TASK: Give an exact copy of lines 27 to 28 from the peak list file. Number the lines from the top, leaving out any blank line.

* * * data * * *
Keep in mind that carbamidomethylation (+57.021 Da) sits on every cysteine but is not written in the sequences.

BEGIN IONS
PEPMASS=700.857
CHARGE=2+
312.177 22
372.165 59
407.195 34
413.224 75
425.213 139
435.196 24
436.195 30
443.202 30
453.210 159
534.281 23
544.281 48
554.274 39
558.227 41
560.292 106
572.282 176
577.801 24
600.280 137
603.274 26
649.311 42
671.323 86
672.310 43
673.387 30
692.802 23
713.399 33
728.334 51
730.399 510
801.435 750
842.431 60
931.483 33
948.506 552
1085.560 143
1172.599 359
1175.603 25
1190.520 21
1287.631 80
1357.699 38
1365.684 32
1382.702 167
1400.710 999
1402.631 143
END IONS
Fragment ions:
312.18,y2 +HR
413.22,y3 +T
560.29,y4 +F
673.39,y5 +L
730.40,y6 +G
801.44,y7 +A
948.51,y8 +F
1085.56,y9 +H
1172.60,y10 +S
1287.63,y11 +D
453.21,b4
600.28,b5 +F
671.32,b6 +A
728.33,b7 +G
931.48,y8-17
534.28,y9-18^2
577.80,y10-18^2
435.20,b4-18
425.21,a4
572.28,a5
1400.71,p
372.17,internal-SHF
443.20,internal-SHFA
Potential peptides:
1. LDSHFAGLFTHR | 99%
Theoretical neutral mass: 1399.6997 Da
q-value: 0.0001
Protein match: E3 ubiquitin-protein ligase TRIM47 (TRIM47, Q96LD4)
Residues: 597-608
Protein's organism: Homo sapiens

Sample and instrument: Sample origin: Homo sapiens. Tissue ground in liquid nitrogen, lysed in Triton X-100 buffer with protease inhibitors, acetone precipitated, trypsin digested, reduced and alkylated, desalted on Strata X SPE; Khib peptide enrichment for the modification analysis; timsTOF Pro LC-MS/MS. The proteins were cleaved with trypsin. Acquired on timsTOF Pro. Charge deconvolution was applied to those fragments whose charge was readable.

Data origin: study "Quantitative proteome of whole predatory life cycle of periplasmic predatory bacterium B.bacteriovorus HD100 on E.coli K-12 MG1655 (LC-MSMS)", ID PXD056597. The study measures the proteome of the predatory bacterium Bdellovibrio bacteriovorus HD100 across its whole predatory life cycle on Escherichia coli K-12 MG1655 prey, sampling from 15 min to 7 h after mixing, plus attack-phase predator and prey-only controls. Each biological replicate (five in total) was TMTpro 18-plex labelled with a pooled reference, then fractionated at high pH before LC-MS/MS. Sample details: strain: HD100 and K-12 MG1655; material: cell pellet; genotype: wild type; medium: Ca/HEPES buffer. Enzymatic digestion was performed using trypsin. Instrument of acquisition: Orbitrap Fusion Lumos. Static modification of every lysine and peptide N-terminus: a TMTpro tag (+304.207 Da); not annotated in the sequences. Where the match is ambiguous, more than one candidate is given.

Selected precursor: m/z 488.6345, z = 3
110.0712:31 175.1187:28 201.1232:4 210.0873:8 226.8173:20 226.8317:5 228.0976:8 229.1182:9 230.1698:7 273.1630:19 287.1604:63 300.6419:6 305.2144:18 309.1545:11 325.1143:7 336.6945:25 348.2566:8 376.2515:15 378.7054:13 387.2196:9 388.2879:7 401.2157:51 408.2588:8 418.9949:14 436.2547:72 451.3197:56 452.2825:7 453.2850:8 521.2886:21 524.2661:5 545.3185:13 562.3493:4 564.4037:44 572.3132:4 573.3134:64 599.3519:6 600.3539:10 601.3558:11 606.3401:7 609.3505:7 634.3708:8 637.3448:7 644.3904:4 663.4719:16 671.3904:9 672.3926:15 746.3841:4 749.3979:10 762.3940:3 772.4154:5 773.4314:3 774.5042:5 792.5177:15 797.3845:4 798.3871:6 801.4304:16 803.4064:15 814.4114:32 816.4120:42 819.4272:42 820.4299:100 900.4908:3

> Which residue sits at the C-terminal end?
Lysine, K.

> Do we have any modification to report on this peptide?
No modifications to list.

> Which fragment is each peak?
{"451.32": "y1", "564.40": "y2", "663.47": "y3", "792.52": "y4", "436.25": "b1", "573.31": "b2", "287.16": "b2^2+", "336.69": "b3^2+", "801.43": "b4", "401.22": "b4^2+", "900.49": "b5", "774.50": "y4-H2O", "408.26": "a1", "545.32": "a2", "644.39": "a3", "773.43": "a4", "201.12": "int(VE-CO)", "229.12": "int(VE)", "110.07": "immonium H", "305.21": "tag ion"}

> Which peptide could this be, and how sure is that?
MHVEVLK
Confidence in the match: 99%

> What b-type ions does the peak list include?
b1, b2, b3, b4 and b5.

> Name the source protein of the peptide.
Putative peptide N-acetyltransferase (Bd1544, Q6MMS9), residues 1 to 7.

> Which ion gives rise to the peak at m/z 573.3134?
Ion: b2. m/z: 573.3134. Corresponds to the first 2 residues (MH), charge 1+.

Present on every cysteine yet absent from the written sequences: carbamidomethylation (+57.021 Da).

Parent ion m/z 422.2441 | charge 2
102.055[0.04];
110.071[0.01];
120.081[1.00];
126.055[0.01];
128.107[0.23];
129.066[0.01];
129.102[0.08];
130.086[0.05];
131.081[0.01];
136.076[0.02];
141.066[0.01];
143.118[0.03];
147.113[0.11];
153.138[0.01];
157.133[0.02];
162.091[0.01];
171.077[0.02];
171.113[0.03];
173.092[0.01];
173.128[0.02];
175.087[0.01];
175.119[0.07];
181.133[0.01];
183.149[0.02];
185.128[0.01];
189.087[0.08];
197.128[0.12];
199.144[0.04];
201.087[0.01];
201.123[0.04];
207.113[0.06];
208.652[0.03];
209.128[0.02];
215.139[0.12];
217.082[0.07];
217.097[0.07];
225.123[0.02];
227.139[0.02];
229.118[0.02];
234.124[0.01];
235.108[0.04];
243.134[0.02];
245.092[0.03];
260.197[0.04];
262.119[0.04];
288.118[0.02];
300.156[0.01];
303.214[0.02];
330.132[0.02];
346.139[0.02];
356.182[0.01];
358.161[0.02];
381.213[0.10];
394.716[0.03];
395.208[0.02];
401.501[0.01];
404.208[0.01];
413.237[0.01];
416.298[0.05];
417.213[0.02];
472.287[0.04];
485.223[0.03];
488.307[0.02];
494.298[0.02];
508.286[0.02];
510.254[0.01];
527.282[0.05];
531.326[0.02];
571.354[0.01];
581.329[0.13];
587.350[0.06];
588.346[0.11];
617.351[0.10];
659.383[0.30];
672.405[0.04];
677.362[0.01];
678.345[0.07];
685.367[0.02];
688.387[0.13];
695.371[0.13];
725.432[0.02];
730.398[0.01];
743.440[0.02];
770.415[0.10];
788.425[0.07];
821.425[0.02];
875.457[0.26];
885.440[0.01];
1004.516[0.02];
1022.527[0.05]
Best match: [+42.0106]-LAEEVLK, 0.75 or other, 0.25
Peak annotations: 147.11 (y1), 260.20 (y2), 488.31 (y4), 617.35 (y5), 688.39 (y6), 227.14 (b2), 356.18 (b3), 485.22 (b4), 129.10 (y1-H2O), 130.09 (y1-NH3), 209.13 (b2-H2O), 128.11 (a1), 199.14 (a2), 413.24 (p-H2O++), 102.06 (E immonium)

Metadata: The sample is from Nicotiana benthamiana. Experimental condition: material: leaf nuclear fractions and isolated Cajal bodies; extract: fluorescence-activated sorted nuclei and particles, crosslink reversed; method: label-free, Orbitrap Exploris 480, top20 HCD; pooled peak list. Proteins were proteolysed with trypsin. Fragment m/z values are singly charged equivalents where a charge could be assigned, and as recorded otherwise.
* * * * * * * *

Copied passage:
692.802 23
713.399 33